Monday, February 06, 2012

The merits of insomnia

I read an article recently about new studies that suggest insomnia has very strong links to creativity and it certainly struck a chord with me.

I've never been a sound sleeper, and drifting to the surface between sleep cycles tends to bring me into wakefulness, with my mind springing into action like a hamster leaping to its wheel and getting the whirring going. And yes, like the wheel, the thoughts more often than not are circular rather than linear and constructive.

Authors who were interviewed about the findings weren't at all enthusiastic about dealing with the problem. Some of them had an almost superstitious objection to sedation or even Cognitive Behavioural Therapy – which has a good record in treating insomnia – as if, perhaps, sleeping badly was a sort of devil's pact they had signed up to in exchange for the ability to spin stories – one answer,perhaps, to the common question, 'Where do you get your ideas from?'

Recently I finished a book I'd been working on for a long time and was feeling tired and jaded. For once I had no new idea burning in my brain, and for that spell I slept much more soundly, for seven or even eight unbroken hours. Now, when the ideas are stirring again, I'm back to the old pattern.

On the whole, I don't mind, though I hate waking between 2 and 3 am. That's supposed to be physically our lowest point and I always find that's when the dark things come out of the corners and explain in ghoulish detail just how hopeless everything is. It probably has something to do with low blood sugar levels but at that stage I'm still too tired to make myself get up for a cup of tea and a biscuit, so I just lie there and let them crawl all over me.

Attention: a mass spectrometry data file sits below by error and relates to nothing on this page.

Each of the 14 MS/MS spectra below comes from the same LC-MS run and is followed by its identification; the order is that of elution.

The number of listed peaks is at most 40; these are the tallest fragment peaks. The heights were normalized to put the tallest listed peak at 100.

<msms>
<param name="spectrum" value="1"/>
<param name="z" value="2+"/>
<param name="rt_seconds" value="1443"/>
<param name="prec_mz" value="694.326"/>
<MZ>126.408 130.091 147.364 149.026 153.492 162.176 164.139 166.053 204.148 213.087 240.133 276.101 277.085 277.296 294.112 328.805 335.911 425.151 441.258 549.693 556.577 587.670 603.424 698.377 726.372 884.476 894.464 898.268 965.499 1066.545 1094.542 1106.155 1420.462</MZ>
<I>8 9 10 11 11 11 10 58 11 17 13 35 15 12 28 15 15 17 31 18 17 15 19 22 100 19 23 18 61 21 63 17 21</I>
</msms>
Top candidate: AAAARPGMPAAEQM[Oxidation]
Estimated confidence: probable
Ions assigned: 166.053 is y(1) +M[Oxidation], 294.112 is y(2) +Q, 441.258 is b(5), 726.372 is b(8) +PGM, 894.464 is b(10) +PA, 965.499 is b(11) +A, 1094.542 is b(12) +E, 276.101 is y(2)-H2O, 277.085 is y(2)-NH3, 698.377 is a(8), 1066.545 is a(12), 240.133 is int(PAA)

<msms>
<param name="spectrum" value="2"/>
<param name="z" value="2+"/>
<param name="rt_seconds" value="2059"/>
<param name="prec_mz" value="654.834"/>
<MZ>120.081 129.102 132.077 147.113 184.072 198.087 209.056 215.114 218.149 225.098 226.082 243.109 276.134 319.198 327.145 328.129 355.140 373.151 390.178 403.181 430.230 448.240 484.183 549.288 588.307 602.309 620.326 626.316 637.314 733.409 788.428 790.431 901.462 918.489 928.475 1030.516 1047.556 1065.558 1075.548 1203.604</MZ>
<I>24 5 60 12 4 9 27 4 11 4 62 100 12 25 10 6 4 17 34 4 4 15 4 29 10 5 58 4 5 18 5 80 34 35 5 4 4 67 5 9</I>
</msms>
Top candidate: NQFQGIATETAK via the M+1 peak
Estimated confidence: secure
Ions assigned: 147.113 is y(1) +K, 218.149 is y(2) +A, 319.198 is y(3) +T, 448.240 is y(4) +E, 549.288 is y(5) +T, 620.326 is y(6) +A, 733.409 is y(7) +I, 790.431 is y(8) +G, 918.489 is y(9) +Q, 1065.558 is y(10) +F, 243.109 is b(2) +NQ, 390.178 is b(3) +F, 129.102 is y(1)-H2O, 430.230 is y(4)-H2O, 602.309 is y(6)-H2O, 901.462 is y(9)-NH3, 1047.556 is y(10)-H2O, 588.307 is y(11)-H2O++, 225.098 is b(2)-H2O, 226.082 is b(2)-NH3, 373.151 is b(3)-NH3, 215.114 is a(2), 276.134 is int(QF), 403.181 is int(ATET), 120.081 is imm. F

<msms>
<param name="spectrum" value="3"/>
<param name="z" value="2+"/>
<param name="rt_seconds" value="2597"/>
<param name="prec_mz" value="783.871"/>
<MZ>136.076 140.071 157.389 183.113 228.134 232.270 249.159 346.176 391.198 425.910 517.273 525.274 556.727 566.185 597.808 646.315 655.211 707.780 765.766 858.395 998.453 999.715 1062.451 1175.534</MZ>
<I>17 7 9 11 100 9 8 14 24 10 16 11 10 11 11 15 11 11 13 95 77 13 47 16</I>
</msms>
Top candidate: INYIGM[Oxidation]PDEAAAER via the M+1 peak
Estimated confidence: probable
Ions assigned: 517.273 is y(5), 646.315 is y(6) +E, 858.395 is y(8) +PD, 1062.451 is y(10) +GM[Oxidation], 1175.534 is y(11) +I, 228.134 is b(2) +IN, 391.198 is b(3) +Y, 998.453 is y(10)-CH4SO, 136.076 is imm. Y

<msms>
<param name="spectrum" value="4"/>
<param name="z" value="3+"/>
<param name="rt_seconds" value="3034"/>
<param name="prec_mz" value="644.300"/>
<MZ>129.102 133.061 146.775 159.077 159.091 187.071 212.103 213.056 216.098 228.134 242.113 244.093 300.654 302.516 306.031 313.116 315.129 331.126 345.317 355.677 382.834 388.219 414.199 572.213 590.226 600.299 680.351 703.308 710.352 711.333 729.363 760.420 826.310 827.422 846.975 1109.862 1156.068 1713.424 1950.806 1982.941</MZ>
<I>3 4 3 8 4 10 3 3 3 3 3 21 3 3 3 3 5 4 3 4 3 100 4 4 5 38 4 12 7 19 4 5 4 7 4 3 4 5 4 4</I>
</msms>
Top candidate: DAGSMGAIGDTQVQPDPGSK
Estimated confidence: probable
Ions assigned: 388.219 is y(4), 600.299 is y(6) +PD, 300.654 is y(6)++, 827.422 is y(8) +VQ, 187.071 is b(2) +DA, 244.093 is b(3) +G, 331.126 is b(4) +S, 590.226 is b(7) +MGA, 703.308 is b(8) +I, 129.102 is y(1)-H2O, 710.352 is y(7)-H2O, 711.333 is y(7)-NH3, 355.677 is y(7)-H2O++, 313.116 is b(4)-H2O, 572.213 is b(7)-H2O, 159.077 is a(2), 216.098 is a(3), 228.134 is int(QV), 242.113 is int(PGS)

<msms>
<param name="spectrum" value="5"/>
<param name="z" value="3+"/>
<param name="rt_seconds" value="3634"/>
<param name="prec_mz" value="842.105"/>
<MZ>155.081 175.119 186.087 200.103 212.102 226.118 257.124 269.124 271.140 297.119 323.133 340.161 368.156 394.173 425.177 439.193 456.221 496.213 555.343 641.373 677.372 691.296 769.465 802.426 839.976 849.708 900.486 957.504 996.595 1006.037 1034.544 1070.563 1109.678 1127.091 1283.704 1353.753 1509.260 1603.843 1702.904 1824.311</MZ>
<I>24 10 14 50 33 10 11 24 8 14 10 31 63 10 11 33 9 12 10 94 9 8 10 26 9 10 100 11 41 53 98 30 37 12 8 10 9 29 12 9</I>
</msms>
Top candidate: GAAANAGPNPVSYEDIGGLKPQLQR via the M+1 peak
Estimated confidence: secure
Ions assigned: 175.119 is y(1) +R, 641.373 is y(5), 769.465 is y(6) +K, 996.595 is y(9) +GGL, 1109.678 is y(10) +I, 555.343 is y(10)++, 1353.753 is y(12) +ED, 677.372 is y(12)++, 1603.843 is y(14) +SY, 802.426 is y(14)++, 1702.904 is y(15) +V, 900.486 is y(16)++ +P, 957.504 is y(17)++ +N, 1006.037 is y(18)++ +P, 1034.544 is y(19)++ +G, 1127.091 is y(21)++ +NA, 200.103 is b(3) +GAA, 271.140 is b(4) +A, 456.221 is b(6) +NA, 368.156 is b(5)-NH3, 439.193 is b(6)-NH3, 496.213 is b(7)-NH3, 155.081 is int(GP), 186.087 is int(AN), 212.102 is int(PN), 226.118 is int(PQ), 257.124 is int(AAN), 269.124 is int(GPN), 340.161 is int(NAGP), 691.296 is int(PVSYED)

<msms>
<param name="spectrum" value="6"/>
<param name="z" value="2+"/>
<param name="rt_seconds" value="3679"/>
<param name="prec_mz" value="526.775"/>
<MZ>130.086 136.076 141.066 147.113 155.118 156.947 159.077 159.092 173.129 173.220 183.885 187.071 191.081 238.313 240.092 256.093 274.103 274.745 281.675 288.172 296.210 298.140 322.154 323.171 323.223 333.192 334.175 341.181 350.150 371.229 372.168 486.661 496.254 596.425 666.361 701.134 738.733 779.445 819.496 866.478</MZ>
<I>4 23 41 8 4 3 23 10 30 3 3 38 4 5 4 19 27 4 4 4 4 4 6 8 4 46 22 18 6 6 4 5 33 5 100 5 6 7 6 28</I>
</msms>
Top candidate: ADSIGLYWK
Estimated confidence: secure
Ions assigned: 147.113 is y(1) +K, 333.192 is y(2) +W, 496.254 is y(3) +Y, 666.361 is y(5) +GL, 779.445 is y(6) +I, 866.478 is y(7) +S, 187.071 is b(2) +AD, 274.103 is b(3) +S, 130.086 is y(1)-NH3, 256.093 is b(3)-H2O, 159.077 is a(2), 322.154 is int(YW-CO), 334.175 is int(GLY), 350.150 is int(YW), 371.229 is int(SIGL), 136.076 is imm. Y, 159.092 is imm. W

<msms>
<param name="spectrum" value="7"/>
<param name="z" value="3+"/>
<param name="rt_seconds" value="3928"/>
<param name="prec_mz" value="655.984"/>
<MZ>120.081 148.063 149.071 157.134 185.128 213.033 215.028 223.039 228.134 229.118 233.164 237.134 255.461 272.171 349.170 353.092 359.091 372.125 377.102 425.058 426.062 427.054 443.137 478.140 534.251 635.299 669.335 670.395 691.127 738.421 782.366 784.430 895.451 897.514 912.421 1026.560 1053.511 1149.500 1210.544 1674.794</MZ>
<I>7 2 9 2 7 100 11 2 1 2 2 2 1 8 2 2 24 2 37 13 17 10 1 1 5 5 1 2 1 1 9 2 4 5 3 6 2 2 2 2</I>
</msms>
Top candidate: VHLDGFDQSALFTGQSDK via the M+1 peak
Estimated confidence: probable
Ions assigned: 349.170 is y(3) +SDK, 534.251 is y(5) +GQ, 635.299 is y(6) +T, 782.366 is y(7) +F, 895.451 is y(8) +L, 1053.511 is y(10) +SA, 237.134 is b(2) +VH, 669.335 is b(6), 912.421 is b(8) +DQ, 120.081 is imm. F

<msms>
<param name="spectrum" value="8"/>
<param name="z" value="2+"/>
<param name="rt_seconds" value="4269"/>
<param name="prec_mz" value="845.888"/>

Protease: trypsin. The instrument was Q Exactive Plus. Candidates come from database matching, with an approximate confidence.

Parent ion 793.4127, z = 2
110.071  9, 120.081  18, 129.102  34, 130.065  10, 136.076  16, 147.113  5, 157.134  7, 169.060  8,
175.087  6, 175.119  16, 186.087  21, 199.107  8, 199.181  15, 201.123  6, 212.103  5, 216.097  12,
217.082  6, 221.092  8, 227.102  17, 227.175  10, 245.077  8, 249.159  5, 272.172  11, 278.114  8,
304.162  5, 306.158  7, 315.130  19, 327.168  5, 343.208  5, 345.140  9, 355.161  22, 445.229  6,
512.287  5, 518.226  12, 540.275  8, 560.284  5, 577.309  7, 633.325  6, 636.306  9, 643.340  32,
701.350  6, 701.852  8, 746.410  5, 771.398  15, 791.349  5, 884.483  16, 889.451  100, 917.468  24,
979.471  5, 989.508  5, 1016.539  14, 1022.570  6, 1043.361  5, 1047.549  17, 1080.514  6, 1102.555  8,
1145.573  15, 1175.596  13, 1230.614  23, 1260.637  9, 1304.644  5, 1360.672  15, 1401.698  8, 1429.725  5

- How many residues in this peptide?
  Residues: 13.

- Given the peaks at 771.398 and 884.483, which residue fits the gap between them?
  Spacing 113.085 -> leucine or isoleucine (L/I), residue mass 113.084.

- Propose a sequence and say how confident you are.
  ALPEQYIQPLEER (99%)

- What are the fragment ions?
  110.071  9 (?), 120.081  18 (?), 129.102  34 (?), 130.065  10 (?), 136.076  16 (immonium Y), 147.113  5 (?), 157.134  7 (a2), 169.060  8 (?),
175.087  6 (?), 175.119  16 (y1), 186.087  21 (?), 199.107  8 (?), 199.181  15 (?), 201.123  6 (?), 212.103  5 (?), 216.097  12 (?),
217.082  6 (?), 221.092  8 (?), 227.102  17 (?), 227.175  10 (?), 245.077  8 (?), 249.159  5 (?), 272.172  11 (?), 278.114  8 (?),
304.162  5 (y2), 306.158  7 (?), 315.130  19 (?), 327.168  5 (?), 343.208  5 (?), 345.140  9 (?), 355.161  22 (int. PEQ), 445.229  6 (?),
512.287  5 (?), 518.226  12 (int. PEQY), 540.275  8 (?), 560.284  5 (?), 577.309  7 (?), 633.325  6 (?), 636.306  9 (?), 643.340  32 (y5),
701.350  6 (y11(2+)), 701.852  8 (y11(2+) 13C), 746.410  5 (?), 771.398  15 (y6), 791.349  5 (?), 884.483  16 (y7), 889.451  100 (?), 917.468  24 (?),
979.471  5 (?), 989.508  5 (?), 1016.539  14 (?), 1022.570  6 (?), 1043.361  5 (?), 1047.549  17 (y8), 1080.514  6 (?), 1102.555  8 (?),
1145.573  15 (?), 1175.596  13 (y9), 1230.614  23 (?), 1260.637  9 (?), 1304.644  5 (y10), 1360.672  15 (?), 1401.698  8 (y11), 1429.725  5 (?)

Waking in the very early morning, though, is different. I'm rested but drowsy and that's when the useful, dreamy thoughts appear, uninhibited by the stern control of the fully conscious mind and problems often solve themselves so that you can drift contentedly back to sleep till the alarm goes.

Sometimes,of course, the idea that seemed so brilliant when you were half-asleep doesn't really stand up to daytime scrutiny. It was, according to William James a poet, Mrs Amos Pinchot, who woke up eager to read what she had scribbled in the middle of the night, convinced it would be the best poem she had ever written and was bitterly disappointed to find, 'Higamus hogamus, woman is monogamous. Hogamus higamus, man is polygamous.'

Still, who's to say she was wrong? I've never heard of any of her other poetry.


NL Gassert said...

I like that time right before falling asleep, when the mind is busy, doing its hamster thing, but the body is quiet. I even like waking up in the middle of the night, with that sudden insight that can turn a whole book around. But I don’t like not being able to fall back asleep. Or taking hours trying to fall asleep in the first place. I’m a chronic sufferer of insomnia, and I can tell you that a tired mind is not a creative mind. It’s difficult to type when the eyes are too tired to focus, but sleep isn’t happening :-/

hannah Dennison said...

I have to read before I turn out my light. My mind is too busy otherwise. Those 3 am wake-up calls are awful though. I know them well.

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